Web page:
“The devil’s gateway, the unsealer of that forbidden tree, the first deserter of the divine law”—so Eve was described by the Christian theologian Tertullian (c. 160–240 A.D.). And it’s been downhill since then for the popular image of the biblical mother of all humanity. Downhill, that is, until about 15 years ago, when feminist Bible critics started studying the creation stories in Genesis 2–3. In “Eve and Adam—Is a Feminist Reading Possible?” Bible scholar Pamela J. Milne offers a lucid and fascinating interpretation of the Eve and Adam story, and compares her own view with many others that have been promoted, past and present.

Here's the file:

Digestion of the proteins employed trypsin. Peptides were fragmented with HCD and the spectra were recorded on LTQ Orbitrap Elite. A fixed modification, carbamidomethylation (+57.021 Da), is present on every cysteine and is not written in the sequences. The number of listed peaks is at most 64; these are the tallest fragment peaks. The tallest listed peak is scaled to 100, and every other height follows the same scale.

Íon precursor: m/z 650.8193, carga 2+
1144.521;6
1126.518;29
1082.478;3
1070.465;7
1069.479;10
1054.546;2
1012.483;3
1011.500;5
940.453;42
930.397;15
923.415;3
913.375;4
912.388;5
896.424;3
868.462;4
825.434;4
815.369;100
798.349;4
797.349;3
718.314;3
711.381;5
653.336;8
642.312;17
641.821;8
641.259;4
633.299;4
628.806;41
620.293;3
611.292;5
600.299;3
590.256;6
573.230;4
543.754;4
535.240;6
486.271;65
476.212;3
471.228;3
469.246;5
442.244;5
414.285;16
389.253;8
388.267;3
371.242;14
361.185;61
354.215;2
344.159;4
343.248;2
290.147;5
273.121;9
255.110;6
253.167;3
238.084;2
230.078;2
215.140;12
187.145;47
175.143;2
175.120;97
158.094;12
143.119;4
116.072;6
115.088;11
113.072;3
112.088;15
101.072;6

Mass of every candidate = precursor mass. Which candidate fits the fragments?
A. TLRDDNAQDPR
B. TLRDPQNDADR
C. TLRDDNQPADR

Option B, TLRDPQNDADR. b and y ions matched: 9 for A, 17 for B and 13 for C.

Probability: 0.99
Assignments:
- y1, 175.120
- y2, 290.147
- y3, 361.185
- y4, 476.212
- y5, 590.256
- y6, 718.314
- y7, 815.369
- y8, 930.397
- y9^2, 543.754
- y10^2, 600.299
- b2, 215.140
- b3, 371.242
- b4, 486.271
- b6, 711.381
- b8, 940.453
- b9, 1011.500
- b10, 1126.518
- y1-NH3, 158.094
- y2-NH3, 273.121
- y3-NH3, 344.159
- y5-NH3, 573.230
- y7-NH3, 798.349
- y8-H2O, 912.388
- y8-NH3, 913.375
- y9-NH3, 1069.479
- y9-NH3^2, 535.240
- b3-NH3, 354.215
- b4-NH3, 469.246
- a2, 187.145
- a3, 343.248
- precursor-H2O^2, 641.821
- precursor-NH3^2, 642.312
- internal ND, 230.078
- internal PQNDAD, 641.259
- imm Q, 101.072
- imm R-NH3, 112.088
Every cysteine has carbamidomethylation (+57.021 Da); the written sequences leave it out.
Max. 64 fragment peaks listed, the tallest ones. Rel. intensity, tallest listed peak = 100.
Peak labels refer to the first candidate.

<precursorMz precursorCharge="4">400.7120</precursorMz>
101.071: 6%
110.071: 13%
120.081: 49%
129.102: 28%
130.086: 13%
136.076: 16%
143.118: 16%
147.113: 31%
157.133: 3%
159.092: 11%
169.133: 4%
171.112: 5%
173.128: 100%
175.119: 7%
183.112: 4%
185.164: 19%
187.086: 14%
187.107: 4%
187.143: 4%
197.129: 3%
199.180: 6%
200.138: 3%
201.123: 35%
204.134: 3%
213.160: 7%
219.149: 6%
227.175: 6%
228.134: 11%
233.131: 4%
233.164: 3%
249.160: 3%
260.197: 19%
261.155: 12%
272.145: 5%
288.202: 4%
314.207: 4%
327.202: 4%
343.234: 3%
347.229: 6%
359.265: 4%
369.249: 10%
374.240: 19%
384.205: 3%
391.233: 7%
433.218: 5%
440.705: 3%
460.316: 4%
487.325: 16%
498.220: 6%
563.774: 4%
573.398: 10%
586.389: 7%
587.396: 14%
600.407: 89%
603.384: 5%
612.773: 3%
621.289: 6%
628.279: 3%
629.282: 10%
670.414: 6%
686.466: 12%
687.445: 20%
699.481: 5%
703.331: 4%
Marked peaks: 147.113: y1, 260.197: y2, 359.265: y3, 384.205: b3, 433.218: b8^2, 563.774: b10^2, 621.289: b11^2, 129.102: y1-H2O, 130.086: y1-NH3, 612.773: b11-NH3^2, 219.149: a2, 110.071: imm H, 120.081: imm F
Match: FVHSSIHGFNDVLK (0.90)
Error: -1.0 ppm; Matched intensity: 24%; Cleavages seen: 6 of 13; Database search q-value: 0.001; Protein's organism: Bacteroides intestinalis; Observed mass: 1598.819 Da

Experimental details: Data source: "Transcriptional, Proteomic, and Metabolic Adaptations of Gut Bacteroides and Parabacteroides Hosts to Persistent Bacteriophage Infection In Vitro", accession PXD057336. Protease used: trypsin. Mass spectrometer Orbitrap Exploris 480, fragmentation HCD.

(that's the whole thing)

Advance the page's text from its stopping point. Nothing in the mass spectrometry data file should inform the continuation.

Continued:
At the University of Windsor in Windsor, Ontario, Canada, Milne serves as assistant professor of Hebrew Bible. She is the author of Vladimir Propp and the Study of Structure in Biblical Narratives (Almond/Sheffield Academic Press, 1988).
It has been said that “history begins at Sumer,” so we should not be surprised to learn that literature also begins there. Although Sumerian literature treats mostly deities and kings, it does display a variety of genres, including riddles, proverbs, royal hymns, antediluvian traditions and quasi-philosophical treatises. Many of the same genres, and even a few similar stories, such as the Flood, appear in the Bible. But the Bible differs in significant ways, as William W. Hallo explains in “Sumerian literature—Background to the Bible.”